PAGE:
Yeah, TBS, ESPN and CW are all getting into this arena. It’s interesting because someone from the outside might look at it (eSports) and say, ‘I don’t know if I want to watch someone else play video games.’ But I remember people saying that when Twitch started to rise. Then you check it out and find that it’s actually thrilling and engaging. To see the skill that is applied by some of these top players can be kind of mind-blowing, especially when you play the game yourself. It’s no different than going to the backyard and trying to throw a football the way Tom Brady would.
The CW is a really cool and interesting partner, because both TBS and ESPN are cable channels. CW is the only over-the-air one that’s diving into eSports right now. If you look at their viewership and market, with how heavy they go into the superhero shows and the demographics they pull from that, there’s a ton of crossover with eSports fans and video game players in general. It’s the perfect broadcast network to take this on and expose it to more people.
Have you been dropping hints about the series before the announcement?
Not really. I did an AMA on Reddit and tried to coyly suggest that we’d be doing more eSports content soon, but no one picked up on it. Maybe after they see the announcement, they’ll link it back.
How do you think fans will take to the news?
It’s going to be great. The invitationals were hugely popular, and people really got behind them. I think during both years of TwitchCon, they were the most viewed parts of the weekends. The prize pool is going to be bigger than anything we’ve raised in previous tournaments, which will be a draw. It’s also the first time we’re doing a big event with a prize pool for team games. Everything up to now has been a solo experience with one versus everyone else. This is the first time we’re doing it with teams of five, which is a very popular way to play the game. So, players are going to be really excited by that.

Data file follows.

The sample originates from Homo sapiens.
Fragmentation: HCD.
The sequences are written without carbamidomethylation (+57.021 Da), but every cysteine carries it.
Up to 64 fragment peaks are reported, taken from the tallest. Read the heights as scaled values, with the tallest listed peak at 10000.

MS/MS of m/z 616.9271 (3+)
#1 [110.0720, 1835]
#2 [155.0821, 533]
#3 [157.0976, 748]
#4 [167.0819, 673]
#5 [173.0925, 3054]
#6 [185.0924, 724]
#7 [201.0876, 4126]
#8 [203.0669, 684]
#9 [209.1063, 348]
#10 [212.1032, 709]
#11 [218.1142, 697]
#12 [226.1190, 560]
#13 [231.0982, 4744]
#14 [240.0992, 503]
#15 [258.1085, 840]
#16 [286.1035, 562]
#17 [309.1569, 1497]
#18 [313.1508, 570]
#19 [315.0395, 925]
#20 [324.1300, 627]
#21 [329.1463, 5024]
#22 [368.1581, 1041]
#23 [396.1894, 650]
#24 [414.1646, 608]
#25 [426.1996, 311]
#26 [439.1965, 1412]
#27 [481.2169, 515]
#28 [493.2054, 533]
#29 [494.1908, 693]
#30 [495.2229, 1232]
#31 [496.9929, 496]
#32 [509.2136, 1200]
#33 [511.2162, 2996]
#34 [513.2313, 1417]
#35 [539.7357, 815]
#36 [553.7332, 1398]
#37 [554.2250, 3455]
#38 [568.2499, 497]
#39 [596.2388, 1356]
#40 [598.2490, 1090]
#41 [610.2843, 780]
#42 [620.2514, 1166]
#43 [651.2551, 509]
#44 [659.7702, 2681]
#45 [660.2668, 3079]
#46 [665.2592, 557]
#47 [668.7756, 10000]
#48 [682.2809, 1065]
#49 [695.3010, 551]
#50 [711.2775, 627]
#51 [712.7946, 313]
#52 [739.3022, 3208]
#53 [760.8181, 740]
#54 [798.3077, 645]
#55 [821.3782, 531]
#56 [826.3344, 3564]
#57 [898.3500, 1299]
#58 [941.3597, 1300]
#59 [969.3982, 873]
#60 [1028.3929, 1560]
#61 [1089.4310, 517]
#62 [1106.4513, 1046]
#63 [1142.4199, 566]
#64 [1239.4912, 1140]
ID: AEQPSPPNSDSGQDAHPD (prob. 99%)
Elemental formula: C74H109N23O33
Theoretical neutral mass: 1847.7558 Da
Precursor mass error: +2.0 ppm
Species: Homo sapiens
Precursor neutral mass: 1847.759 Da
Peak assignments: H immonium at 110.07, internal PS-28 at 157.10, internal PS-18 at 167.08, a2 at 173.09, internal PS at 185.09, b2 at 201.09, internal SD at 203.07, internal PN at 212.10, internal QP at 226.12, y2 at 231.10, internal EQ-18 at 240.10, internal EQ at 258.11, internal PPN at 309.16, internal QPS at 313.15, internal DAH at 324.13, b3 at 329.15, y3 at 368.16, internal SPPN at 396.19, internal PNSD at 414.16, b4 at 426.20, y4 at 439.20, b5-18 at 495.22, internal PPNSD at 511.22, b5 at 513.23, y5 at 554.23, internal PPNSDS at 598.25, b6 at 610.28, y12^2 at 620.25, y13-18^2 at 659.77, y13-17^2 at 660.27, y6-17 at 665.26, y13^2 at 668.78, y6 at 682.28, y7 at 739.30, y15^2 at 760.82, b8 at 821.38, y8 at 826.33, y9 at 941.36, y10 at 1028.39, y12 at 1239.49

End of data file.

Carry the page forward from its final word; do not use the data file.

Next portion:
How has King of the Kill grown since it launched on Early Access last year?
It’s been growing like crazy. We spent last year working on the core experience and we launched a giant update in September. Then we had our invitational at TwitchCon at the beginning of October, and the game started to see a lot of popularity grow from that. We hit a tipping point in December, and the game has been on fire.
What would you say has been the key to growing King of the Kill as an eSport since splitting off from the single player experience?
It really speaks to why we split it to begin with. It’s all about focus at the high level—being able to focus on unique experiences. If we were constantly trying to balance between the two, I don’t think we would have ever been able to satisfy the needs of either one. By splitting the team and giving dedicated resources for each one, we get that dedicated focus that you need to drive the priorities correctly for what the community is expecting.
In terms of King of the Kill and how we continue to grow it, when you look at the success of eSports and how important skill and mastery is to players when progressing to being a skilled player—it’s all about depth. Instead of taking an approach where we’re adding new content all the time to add variety to try to keep people interested, for us, it’s about going deeper and deeper. That’s what adds more skill and things to master. I think that’s what’s key to growing eSports these days.
Do you have any advice for non-endemic brands that are looking to get into eSports sponsorship?
You have to be authentic. The eSports crowd and community don’t accept people coming in and trying to make eSports more than what it is. They really appreciate authentic voices that come in and speak their language and come from the same places they do. Those are the things they get behind. The ones that come in and are distant, at more of an arm’s reach, will have a tougher time breaking through to that audience.